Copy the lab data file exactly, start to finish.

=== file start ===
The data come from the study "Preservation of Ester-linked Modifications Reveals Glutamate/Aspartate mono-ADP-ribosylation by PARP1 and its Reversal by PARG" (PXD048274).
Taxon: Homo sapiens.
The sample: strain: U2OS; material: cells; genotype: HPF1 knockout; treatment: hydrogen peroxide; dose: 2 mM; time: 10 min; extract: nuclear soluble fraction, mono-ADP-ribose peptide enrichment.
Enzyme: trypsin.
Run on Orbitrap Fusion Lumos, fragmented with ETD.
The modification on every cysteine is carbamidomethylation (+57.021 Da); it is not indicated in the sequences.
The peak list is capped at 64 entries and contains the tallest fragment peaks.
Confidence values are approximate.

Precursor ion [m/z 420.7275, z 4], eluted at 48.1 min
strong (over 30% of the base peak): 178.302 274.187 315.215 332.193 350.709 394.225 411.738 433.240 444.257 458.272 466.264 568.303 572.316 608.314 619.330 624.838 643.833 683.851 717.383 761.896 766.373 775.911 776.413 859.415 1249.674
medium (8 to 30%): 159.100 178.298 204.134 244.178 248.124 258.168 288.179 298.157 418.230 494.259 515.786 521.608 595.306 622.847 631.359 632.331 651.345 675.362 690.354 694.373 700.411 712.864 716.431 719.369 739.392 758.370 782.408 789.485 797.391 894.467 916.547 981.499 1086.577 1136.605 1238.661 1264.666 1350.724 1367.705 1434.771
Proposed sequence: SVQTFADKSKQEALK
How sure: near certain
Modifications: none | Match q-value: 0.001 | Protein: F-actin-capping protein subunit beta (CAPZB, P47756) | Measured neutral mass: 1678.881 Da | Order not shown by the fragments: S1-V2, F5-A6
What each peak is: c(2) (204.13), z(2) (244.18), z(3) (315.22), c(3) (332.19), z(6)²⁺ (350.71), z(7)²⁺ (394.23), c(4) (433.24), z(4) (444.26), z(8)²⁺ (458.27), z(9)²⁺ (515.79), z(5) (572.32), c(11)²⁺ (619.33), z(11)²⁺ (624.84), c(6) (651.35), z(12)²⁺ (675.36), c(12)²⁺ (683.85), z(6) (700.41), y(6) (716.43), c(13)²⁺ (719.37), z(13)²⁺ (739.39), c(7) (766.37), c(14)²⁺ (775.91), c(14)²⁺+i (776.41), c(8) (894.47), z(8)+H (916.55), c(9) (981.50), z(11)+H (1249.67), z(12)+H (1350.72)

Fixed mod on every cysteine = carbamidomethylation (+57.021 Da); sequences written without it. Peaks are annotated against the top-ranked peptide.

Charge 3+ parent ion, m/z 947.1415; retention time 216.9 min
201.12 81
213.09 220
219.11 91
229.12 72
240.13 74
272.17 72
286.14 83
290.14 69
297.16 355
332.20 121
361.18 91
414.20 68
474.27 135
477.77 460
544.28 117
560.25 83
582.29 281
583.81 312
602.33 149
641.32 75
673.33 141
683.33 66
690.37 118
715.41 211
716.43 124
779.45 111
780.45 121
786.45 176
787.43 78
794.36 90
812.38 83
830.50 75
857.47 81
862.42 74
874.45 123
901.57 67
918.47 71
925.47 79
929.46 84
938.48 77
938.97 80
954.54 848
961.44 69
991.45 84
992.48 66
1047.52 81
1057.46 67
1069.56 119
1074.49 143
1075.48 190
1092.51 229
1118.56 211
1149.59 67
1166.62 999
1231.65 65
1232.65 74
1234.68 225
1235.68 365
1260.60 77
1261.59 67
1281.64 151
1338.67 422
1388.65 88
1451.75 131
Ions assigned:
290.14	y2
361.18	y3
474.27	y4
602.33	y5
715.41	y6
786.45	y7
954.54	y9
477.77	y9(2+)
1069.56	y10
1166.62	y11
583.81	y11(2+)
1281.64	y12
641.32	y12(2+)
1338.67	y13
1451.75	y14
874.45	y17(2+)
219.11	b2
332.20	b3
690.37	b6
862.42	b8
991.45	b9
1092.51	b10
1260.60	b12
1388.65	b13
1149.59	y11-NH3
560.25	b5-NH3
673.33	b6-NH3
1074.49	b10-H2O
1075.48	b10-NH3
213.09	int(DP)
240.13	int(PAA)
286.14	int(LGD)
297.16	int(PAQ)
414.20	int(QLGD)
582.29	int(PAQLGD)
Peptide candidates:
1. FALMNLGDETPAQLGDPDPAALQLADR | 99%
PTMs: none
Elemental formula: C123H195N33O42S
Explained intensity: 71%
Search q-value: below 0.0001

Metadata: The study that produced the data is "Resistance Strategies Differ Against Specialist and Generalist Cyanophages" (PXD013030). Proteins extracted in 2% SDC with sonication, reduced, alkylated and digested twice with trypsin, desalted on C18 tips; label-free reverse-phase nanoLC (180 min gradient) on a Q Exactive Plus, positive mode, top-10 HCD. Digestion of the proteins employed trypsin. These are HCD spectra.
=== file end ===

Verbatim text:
The data come from the study "Preservation of Ester-linked Modifications Reveals Glutamate/Aspartate mono-ADP-ribosylation by PARP1 and its Reversal by PARG" (PXD048274).
Taxon: Homo sapiens.
The sample: strain: U2OS; material: cells; genotype: HPF1 knockout; treatment: hydrogen peroxide; dose: 2 mM; time: 10 min; extract: nuclear soluble fraction, mono-ADP-ribose peptide enrichment.
Enzyme: trypsin.
Run on Orbitrap Fusion Lumos, fragmented with ETD.
The modification on every cysteine is carbamidomethylation (+57.021 Da); it is not indicated in the sequences.
The peak list is capped at 64 entries and contains the tallest fragment peaks.
Confidence values are approximate.

Precursor ion [m/z 420.7275, z 4], eluted at 48.1 min
strong (over 30% of the base peak): 178.302 274.187 315.215 332.193 350.709 394.225 411.738 433.240 444.257 458.272 466.264 568.303 572.316 608.314 619.330 624.838 643.833 683.851 717.383 761.896 766.373 775.911 776.413 859.415 1249.674
medium (8 to 30%): 159.100 178.298 204.134 244.178 248.124 258.168 288.179 298.157 418.230 494.259 515.786 521.608 595.306 622.847 631.359 632.331 651.345 675.362 690.354 694.373 700.411 712.864 716.431 719.369 739.392 758.370 782.408 789.485 797.391 894.467 916.547 981.499 1086.577 1136.605 1238.661 1264.666 1350.724 1367.705 1434.771
Proposed sequence: SVQTFADKSKQEALK
How sure: near certain
Modifications: none | Match q-value: 0.001 | Protein: F-actin-capping protein subunit beta (CAPZB, P47756) | Measured neutral mass: 1678.881 Da | Order not shown by the fragments: S1-V2, F5-A6
What each peak is: c(2) (204.13), z(2) (244.18), z(3) (315.22), c(3) (332.19), z(6)²⁺ (350.71), z(7)²⁺ (394.23), c(4) (433.24), z(4) (444.26), z(8)²⁺ (458.27), z(9)²⁺ (515.79), z(5) (572.32), c(11)²⁺ (619.33), z(11)²⁺ (624.84), c(6) (651.35), z(12)²⁺ (675.36), c(12)²⁺ (683.85), z(6) (700.41), y(6) (716.43), c(13)²⁺ (719.37), z(13)²⁺ (739.39), c(7) (766.37), c(14)²⁺ (775.91), c(14)²⁺+i (776.41), c(8) (894.47), z(8)+H (916.55), c(9) (981.50), z(11)+H (1249.67), z(12)+H (1350.72)

Fixed mod on every cysteine = carbamidomethylation (+57.021 Da); sequences written without it. Peaks are annotated against the top-ranked peptide.

Charge 3+ parent ion, m/z 947.1415; retention time 216.9 min
201.12 81
213.09 220
219.11 91
229.12 72
240.13 74
272.17 72
286.14 83
290.14 69
297.16 355
332.20 121
361.18 91
414.20 68
474.27 135
477.77 460
544.28 117
560.25 83
582.29 281
583.81 312
602.33 149
641.32 75
673.33 141
683.33 66
690.37 118
715.41 211
716.43 124
779.45 111
780.45 121
786.45 176
787.43 78
794.36 90
812.38 83
830.50 75
857.47 81
862.42 74
874.45 123
901.57 67
918.47 71
925.47 79
929.46 84
938.48 77
938.97 80
954.54 848
961.44 69
991.45 84
992.48 66
1047.52 81
1057.46 67
1069.56 119
1074.49 143
1075.48 190
1092.51 229
1118.56 211
1149.59 67
1166.62 999
1231.65 65
1232.65 74
1234.68 225
1235.68 365
1260.60 77
1261.59 67
1281.64 151
1338.67 422
1388.65 88
1451.75 131
Ions assigned:
290.14	y2
361.18	y3
474.27	y4
602.33	y5
715.41	y6
786.45	y7
954.54	y9
477.77	y9(2+)
1069.56	y10
1166.62	y11
583.81	y11(2+)
1281.64	y12
641.32	y12(2+)
1338.67	y13
1451.75	y14
874.45	y17(2+)
219.11	b2
332.20	b3
690.37	b6
862.42	b8
991.45	b9
1092.51	b10
1260.60	b12
1388.65	b13
1149.59	y11-NH3
560.25	b5-NH3
673.33	b6-NH3
1074.49	b10-H2O
1075.48	b10-NH3
213.09	int(DP)
240.13	int(PAA)
286.14	int(LGD)
297.16	int(PAQ)
414.20	int(QLGD)
582.29	int(PAQLGD)
Peptide candidates:
1. FALMNLGDETPAQLGDPDPAALQLADR | 99%
PTMs: none
Elemental formula: C123H195N33O42S
Explained intensity: 71%
Search q-value: below 0.0001

Metadata: The study that produced the data is "Resistance Strategies Differ Against Specialist and Generalist Cyanophages" (PXD013030). Proteins extracted in 2% SDC with sonication, reduced, alkylated and digested twice with trypsin, desalted on C18 tips; label-free reverse-phase nanoLC (180 min gradient) on a Q Exactive Plus, positive mode, top-10 HCD. Digestion of the proteins employed trypsin. These are HCD spectra.